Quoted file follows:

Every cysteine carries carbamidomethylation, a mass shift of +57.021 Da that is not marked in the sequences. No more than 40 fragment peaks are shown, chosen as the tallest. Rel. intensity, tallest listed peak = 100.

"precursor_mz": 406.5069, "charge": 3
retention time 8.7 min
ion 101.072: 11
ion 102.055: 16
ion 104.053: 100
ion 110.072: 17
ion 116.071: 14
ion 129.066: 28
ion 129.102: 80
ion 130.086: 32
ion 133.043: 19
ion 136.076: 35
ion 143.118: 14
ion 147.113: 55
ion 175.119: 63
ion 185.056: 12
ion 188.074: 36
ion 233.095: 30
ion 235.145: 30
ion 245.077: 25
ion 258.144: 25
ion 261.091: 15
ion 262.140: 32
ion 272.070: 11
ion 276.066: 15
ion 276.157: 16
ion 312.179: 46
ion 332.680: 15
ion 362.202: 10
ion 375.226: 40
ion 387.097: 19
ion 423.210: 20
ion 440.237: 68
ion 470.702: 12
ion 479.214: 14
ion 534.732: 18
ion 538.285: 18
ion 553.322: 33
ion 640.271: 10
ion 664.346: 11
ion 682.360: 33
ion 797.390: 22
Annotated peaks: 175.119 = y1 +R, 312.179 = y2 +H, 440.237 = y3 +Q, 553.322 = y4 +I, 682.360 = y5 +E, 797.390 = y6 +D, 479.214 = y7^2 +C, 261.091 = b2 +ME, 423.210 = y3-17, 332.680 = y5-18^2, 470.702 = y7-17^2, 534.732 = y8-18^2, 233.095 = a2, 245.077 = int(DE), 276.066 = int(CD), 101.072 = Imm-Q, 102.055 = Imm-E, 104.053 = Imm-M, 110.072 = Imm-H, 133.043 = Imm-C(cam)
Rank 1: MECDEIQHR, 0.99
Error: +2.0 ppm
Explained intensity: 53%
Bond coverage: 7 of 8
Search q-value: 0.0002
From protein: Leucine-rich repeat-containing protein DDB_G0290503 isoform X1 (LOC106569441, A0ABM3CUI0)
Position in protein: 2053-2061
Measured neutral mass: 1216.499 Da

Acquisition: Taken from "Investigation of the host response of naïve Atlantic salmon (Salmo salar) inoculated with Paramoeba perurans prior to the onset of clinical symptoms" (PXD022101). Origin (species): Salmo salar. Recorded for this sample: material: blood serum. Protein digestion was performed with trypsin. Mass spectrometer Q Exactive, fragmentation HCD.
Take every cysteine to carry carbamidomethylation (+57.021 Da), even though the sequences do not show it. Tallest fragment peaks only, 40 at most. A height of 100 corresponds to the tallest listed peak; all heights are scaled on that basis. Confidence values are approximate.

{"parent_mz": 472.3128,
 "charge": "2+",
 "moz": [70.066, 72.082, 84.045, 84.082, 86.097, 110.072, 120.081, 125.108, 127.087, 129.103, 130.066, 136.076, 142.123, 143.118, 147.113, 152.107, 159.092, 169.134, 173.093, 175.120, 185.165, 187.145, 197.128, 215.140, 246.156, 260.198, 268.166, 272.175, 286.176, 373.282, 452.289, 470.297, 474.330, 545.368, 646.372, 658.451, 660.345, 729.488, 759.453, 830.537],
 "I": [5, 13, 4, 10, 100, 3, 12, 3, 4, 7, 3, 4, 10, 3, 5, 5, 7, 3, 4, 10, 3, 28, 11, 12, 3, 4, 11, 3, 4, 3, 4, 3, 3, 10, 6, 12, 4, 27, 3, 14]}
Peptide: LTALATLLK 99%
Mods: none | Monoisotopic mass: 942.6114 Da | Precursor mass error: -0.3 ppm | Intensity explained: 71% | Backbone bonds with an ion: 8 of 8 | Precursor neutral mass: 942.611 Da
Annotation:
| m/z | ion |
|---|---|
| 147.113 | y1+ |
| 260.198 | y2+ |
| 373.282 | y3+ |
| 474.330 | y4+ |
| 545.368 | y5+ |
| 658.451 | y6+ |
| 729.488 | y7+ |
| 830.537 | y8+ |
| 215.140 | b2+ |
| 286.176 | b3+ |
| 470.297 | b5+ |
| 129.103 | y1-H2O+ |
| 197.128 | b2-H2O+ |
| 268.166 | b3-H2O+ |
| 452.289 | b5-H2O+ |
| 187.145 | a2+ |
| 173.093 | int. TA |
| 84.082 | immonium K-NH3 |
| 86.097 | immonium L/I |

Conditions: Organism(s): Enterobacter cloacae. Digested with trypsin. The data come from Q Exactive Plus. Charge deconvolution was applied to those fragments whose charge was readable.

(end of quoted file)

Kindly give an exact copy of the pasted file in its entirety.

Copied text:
Every cysteine carries carbamidomethylation, a mass shift of +57.021 Da that is not marked in the sequences. No more than 40 fragment peaks are shown, chosen as the tallest. Rel. intensity, tallest listed peak = 100.

"precursor_mz": 406.5069, "charge": 3
retention time 8.7 min
ion 101.072: 11
ion 102.055: 16
ion 104.053: 100
ion 110.072: 17
ion 116.071: 14
ion 129.066: 28
ion 129.102: 80
ion 130.086: 32
ion 133.043: 19
ion 136.076: 35
ion 143.118: 14
ion 147.113: 55
ion 175.119: 63
ion 185.056: 12
ion 188.074: 36
ion 233.095: 30
ion 235.145: 30
ion 245.077: 25
ion 258.144: 25
ion 261.091: 15
ion 262.140: 32
ion 272.070: 11
ion 276.066: 15
ion 276.157: 16
ion 312.179: 46
ion 332.680: 15
ion 362.202: 10
ion 375.226: 40
ion 387.097: 19
ion 423.210: 20
ion 440.237: 68
ion 470.702: 12
ion 479.214: 14
ion 534.732: 18
ion 538.285: 18
ion 553.322: 33
ion 640.271: 10
ion 664.346: 11
ion 682.360: 33
ion 797.390: 22
Annotated peaks: 175.119 = y1 +R, 312.179 = y2 +H, 440.237 = y3 +Q, 553.322 = y4 +I, 682.360 = y5 +E, 797.390 = y6 +D, 479.214 = y7^2 +C, 261.091 = b2 +ME, 423.210 = y3-17, 332.680 = y5-18^2, 470.702 = y7-17^2, 534.732 = y8-18^2, 233.095 = a2, 245.077 = int(DE), 276.066 = int(CD), 101.072 = Imm-Q, 102.055 = Imm-E, 104.053 = Imm-M, 110.072 = Imm-H, 133.043 = Imm-C(cam)
Rank 1: MECDEIQHR, 0.99
Error: +2.0 ppm
Explained intensity: 53%
Bond coverage: 7 of 8
Search q-value: 0.0002
From protein: Leucine-rich repeat-containing protein DDB_G0290503 isoform X1 (LOC106569441, A0ABM3CUI0)
Position in protein: 2053-2061
Measured neutral mass: 1216.499 Da

Acquisition: Taken from "Investigation of the host response of naïve Atlantic salmon (Salmo salar) inoculated with Paramoeba perurans prior to the onset of clinical symptoms" (PXD022101). Origin (species): Salmo salar. Recorded for this sample: material: blood serum. Protein digestion was performed with trypsin. Mass spectrometer Q Exactive, fragmentation HCD.
Take every cysteine to carry carbamidomethylation (+57.021 Da), even though the sequences do not show it. Tallest fragment peaks only, 40 at most. A height of 100 corresponds to the tallest listed peak; all heights are scaled on that basis. Confidence values are approximate.

{"parent_mz": 472.3128,
 "charge": "2+",
 "moz": [70.066, 72.082, 84.045, 84.082, 86.097, 110.072, 120.081, 125.108, 127.087, 129.103, 130.066, 136.076, 142.123, 143.118, 147.113, 152.107, 159.092, 169.134, 173.093, 175.120, 185.165, 187.145, 197.128, 215.140, 246.156, 260.198, 268.166, 272.175, 286.176, 373.282, 452.289, 470.297, 474.330, 545.368, 646.372, 658.451, 660.345, 729.488, 759.453, 830.537],
 "I": [5, 13, 4, 10, 100, 3, 12, 3, 4, 7, 3, 4, 10, 3, 5, 5, 7, 3, 4, 10, 3, 28, 11, 12, 3, 4, 11, 3, 4, 3, 4, 3, 3, 10, 6, 12, 4, 27, 3, 14]}
Peptide: LTALATLLK 99%
Mods: none | Monoisotopic mass: 942.6114 Da | Precursor mass error: -0.3 ppm | Intensity explained: 71% | Backbone bonds with an ion: 8 of 8 | Precursor neutral mass: 942.611 Da
Annotation:
| m/z | ion |
|---|---|
| 147.113 | y1+ |
| 260.198 | y2+ |
| 373.282 | y3+ |
| 474.330 | y4+ |
| 545.368 | y5+ |
| 658.451 | y6+ |
| 729.488 | y7+ |
| 830.537 | y8+ |
| 215.140 | b2+ |
| 286.176 | b3+ |
| 470.297 | b5+ |
| 129.103 | y1-H2O+ |
| 197.128 | b2-H2O+ |
| 268.166 | b3-H2O+ |
| 452.289 | b5-H2O+ |
| 187.145 | a2+ |
| 173.093 | int. TA |
| 84.082 | immonium K-NH3 |
| 86.097 | immonium L/I |

Conditions: Organism(s): Enterobacter cloacae. Digested with trypsin. The data come from Q Exactive Plus. Charge deconvolution was applied to those fragments whose charge was readable.